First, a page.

26 restaurants, 16 stores, an opera house, a museum, a movie theater, four live performance theaters, two apartment buildings, five hotels, two radio stations, two office towers, private security guards who patrol on bicycles, and five banks. Oh, and free parking after 5 p.m. and on weekends.
The real question about Sundance Square isn’t “What’s down there?” but instead “What isn’t down there?”
Sundance Square is a 35-block area of downtown Fort Worth. It runs from 1st Street to 5th Street north and south, and from Grove Street to Taylor Street east and west.
It’s routinely hailed as one of the best downtown shopping and entertainment districts in the country. And in the decades-old rivalry between Dallas and Fort Worth, Sundance has proven to be one thing that Dallas just can’t match. Dallas has lots of great stuff, but a great downtown isn’t one of them.
Most of the credit for Sundance Square goes to the Bass brothers. Ed, Sid, Bob and Lee own most of the area. They turned the scary and somewhat dangerous downtown Fort Worth of the 1980s into a fun, clean, safe, and exciting destination.
And as near as we can tell, about the only thing you can’t find in downtown Fort Worth is a grocery store. But unless you live there, it shouldn’t really be a problem.
Locals aren’t the only folks who have noticed Sundance Square’s charm. ESPN is making it their home base when Super Bowl XLV comes to down in early 2011. The usual crowds will probably triple or more in size.
Sundance Square is named after The Sundance Kid, as in Butch Cassidy and the Sundance Kid. Their old west gang, the Wild Bunch, spent time in Hell’s Half Acre, a notoriously rough part of downtown Fort Worth at the turn of the 20th century. Although Sundance Square is several blocks north of the old Hell’s Half Acre, apparently the name was too good to pass up.
As in any downtown, parking during the workday is tricky. Parking meters line the streets, and there are paid several surface lots and parking garages. They’re all pretty full during the workday, but it is possible to find a spot if you are patient.
But it’s a different world after 5 p.m. Unlike most other big cities (we’re lookin’ at you, Dallas), most parking in Sundance Square is free at night. The Bass-owned surface lots and garages are free starting at 5, and the city’s parking meters are free beginning at 6. And all three are free on weekends and holidays.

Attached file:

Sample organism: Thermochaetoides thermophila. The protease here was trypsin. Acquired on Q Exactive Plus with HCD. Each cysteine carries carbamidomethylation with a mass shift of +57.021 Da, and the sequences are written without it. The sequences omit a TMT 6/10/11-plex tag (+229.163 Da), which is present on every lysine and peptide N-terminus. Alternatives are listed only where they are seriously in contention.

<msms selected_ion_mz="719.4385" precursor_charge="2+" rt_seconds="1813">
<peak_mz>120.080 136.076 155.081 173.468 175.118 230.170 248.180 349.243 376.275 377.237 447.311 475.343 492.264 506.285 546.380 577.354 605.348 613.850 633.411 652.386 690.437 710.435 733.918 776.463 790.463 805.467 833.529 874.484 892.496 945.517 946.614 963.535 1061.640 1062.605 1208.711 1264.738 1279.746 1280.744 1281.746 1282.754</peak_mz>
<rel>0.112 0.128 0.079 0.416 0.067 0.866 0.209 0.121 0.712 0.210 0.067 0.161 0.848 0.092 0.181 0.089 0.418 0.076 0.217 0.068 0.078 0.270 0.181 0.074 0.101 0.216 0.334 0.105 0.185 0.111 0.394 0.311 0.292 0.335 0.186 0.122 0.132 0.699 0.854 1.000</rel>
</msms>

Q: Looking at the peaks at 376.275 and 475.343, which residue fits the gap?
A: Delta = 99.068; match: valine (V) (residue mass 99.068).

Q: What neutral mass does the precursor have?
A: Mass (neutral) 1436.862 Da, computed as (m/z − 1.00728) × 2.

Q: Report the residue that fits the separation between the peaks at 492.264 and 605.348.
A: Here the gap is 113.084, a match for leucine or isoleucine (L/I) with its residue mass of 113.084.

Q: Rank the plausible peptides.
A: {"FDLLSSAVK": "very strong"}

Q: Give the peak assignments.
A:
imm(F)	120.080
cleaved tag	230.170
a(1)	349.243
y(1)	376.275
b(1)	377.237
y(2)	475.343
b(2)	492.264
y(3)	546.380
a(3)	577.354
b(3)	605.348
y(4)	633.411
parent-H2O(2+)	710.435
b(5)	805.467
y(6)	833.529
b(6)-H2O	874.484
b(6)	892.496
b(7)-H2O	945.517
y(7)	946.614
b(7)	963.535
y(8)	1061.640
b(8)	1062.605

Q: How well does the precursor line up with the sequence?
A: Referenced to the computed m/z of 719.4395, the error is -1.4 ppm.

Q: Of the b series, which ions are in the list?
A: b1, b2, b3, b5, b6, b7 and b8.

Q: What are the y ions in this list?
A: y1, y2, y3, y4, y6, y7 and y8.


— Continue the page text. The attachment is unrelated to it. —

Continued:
Parking Garages: Sundance has two big ones open to the public, both on the east side of downtown. The entrance to #1 is on Commerce Street between 1st and 2nd. Pull into #2 on Calhoun between 3rd and 4th.
Surface Lots: Five of these offer free parking after 5 and on weekends. The most centrally-located ones occupy a full block each and are right next to each other, sitting on both sides of Main Street. Enter both from 3rd street. They’re pretty much in the middle of Sundance Square. A smaller free lot is at 3rd and Taylor on the west side. About a block to the southeast is another free lot, at Throckmorton and 4th. And there’s also one between 2nd and 3rd off Calhoun, on the east side. That one is between the two big garages. There are also a handful of smaller paid lots on the fringes of Sundance Square.
For more info visit www.sundancesquare.com
You can find pretty much any kind of food you’re looking for in Sundance Square. From chains like P.F. Chang’s China Bistro and Pizzeria Uno to locally-owned places like Riscky’s Barbeque and the Flying Saucer beer bar, it has a little bit of everything.
The best-known restaurant in Sundance Square is also the most Texan. Reata, at 310 Houston, is decorated in a style that fits the East Coast stereotype of Texas well: cowhide-covered chairs, stuffed animal heads on the wall, and even a framed & mounted set of wooly chaps are here. The décor plays to the stereotype a little too much for our tastes—believe it or not, not everyone in Texas hunts deer and owns a ranch–but the food more than makes up for it. It’s very Texan but very modern at the same time. And everything on the menu is great. Be sure to try the jalepeño and cilantro soup.
Sundance has shops that sell everything from Stetsons to sterling silver. One of the coolest stores there is Leddy’s Ranch, which is a branch of the famous M.L. Leddy’s custom boot & saddle maker. They’ll make you a pair, but prices start at about $500. If your budget is a bit more modest, you might want to look at the $90 western-style shirts with pearl buttons and fancy embroidery.
Sports fans can also get their shopping fix in Sundance. Both the Dallas Cowboys and Texas Rangers have fan shops there.